SD: The first novel started from a dream. I got up that morning and typed out the two parts from the dream, which were Isgoré Armaddi’s supernatural gift, and the curse that befalls Raymore Leotte and her deliverance from that. Then I just kept filling in the story around those parts.
JS:What has reader response been like for the books?
SD: Wonderfully positive. It was the enthusiasm of a dozen friends who read the first manuscript that prompted me to seek publication. And there are people who are keen for each new instalment. One lady told me that her cousin prays in the same way as the characters in Hear Heaven and she thought she would try that too. Others have commented on the portrayal of the Heavenly Father as being so approachable and present in the characters’ lives. These are lovely things to hear.
JS: Is there another book or CD in the works?
SD: I have story lines for two more books in the Braydon Manor series and some writing has been done on those. I think I would like to do a sixth book to finish Isgoré’s story and bring the series full circle.
JS: What do you like best about the writing life?
SD: Being inspired and writing lyrics or passages of stories that amaze me is a wonderful experience. I thank God for such a lovely thing to do.
JS: What do you like least?
SD: Waiting is a toughie for me – waiting for blocks of time to write, waiting for a response to query letters, waiting for a book to lumber through the publishing process. I find myself waiting for one thing or another all the time, and this week God pointed that out to me (again) and said, “Enjoy Me now.” Just be thankful for my walk with God that day and stop focusing on future things. I’ve thought about that the past few days and even started a song about it.
JS: What does your family think of your writing?
SD: They are very encouraging and are glad to see me enjoying this lovely creative time.
JS: I know they support your music, since your husband produced the CD and your son and daughter both perform with you on certain tracks. Is music a family thing?
SD: Definitely. I grew up in a musical family, singing and playing French horn, Tim has played bass and guitar since high school, Emily sings and plays bass, and Martin is in his final year of a music degree in jazz – he plays saxophone.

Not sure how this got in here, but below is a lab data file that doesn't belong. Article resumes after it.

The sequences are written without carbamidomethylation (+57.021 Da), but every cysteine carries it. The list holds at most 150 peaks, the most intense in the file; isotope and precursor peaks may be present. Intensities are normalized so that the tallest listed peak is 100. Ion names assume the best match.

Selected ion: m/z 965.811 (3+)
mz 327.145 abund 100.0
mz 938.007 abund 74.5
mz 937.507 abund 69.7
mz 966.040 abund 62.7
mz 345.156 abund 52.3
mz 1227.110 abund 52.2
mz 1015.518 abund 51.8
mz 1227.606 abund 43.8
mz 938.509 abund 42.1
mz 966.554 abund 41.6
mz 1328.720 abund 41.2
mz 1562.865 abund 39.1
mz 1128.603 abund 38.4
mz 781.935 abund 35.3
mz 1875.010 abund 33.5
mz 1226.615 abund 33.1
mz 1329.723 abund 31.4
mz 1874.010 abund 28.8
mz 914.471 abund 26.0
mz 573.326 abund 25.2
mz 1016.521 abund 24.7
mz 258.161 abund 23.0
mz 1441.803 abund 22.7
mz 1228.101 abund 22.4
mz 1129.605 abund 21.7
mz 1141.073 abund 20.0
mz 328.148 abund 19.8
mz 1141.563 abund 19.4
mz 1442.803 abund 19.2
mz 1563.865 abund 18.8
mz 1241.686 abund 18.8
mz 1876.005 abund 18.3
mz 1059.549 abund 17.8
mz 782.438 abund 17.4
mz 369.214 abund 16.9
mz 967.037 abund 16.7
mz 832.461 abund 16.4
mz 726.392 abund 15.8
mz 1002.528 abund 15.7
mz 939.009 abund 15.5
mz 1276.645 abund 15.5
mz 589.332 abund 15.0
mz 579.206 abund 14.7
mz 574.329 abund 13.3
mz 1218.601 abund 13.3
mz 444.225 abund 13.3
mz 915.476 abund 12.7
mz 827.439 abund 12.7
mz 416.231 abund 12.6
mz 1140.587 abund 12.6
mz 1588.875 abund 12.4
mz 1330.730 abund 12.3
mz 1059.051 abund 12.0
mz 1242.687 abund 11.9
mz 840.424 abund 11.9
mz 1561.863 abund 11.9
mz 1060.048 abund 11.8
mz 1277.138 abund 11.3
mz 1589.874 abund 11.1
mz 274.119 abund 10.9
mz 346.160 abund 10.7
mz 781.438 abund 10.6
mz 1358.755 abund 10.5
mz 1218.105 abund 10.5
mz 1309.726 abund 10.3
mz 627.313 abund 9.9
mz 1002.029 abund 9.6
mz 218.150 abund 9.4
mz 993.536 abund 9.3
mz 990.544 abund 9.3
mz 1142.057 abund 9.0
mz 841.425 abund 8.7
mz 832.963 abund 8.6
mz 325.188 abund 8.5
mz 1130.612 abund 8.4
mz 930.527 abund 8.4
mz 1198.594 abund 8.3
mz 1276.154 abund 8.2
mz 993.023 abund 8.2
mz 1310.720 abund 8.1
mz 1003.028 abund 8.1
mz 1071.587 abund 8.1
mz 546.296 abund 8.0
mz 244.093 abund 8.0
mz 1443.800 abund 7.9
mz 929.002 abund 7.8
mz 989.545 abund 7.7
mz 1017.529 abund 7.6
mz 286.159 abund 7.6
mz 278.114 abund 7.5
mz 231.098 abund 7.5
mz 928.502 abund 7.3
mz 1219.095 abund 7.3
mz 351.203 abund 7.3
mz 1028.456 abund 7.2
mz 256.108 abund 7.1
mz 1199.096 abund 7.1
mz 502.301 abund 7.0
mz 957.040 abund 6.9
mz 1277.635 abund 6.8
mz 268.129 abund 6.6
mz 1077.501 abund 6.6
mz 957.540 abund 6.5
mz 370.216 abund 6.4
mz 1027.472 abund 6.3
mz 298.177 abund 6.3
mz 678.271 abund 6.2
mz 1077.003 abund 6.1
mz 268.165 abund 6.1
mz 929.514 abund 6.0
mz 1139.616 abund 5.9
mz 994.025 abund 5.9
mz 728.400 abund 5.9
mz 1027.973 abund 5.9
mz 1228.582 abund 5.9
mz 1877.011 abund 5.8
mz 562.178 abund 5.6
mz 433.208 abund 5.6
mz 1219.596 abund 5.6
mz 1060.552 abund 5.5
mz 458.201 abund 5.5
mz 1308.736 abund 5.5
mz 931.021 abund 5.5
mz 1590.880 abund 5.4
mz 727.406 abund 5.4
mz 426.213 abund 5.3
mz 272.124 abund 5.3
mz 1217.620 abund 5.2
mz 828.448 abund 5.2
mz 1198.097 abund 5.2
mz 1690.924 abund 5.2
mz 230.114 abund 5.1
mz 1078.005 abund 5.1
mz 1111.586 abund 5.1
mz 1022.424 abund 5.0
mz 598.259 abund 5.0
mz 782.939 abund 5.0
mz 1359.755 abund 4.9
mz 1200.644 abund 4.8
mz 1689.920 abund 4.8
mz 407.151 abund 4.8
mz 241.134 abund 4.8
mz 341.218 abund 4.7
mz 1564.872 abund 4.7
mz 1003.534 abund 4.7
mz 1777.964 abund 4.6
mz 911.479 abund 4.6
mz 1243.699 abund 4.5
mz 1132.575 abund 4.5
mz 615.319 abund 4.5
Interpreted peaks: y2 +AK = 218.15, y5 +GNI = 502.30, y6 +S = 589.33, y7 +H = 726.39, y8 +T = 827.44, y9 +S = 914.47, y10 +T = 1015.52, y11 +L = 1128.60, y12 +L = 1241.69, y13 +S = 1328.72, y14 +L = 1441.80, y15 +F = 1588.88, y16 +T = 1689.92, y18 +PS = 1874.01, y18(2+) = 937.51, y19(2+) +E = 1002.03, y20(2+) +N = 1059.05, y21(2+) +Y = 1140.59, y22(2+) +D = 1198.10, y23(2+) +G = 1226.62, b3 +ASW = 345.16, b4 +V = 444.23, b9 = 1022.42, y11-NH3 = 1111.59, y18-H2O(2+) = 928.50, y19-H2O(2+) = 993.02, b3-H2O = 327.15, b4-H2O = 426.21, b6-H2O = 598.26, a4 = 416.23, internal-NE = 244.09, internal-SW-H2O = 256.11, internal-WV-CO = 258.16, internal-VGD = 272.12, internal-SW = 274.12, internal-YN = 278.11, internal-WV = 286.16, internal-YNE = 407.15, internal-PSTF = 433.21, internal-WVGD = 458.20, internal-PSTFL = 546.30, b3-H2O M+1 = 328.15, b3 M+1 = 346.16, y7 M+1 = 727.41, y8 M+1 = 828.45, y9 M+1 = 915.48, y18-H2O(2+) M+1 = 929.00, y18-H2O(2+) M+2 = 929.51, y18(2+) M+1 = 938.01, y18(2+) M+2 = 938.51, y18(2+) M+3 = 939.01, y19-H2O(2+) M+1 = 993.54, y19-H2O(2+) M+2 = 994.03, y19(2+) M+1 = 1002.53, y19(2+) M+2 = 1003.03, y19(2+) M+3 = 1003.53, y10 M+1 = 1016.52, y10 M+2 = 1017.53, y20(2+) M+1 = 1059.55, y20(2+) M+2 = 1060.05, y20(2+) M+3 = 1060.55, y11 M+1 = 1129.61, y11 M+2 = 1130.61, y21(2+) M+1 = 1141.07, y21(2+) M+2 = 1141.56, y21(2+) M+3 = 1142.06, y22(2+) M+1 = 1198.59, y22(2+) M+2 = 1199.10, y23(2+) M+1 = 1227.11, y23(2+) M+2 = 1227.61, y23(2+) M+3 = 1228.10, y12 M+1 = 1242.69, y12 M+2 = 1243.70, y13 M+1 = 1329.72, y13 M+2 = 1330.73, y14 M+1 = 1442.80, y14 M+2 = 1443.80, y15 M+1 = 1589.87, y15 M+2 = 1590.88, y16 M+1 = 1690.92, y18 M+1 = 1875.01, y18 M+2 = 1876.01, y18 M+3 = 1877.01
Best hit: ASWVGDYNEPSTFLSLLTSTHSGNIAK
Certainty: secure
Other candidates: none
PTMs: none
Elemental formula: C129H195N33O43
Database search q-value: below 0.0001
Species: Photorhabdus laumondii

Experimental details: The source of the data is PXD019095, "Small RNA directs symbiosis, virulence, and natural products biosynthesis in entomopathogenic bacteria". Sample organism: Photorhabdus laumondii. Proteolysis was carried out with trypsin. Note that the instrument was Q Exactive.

JS: Is there a particular song (yours or someone else’s) or Scripture verse that’s made a big difference for you?
SD: Joel 2:25 “I will repay you for the years the locusts have eaten…” Through nearly two decades of depression this verse was brought to me several times and now I am seeing its wonderful promise fulfilled beyond anything I could have imagined.
JS: Writers are told to read widely and voraciously. I think that’s one of the perks of the deal. What are you reading these days?
SD: Prayer as a Place, by a friend of ours, Charles Bello, a lovely little book about taking time to center in on God (which harks back to “Enjoy Me now”.) And I just finished My Soul to Keep by Davis Bunn, a novel that deals with the movie business, which was very interesting.
JS: Thanks so much for taking time to let us get to know you a bit, Sheila. May the LORD continue to bless you and make you a blessing to others-in every area of your life.
SD: Thank you for inviting me, Janet. And all God’s very best to your readers in this brand New Year.
You can read the first chapters of each novel at Sheila’s website. The books and CD can be ordered through her store or (books only) through Vineyard International Publishing. Heaven Knows is also available through Amazon.com. You can view Sheila’s lovely pen-and-ink drawings on her site as well.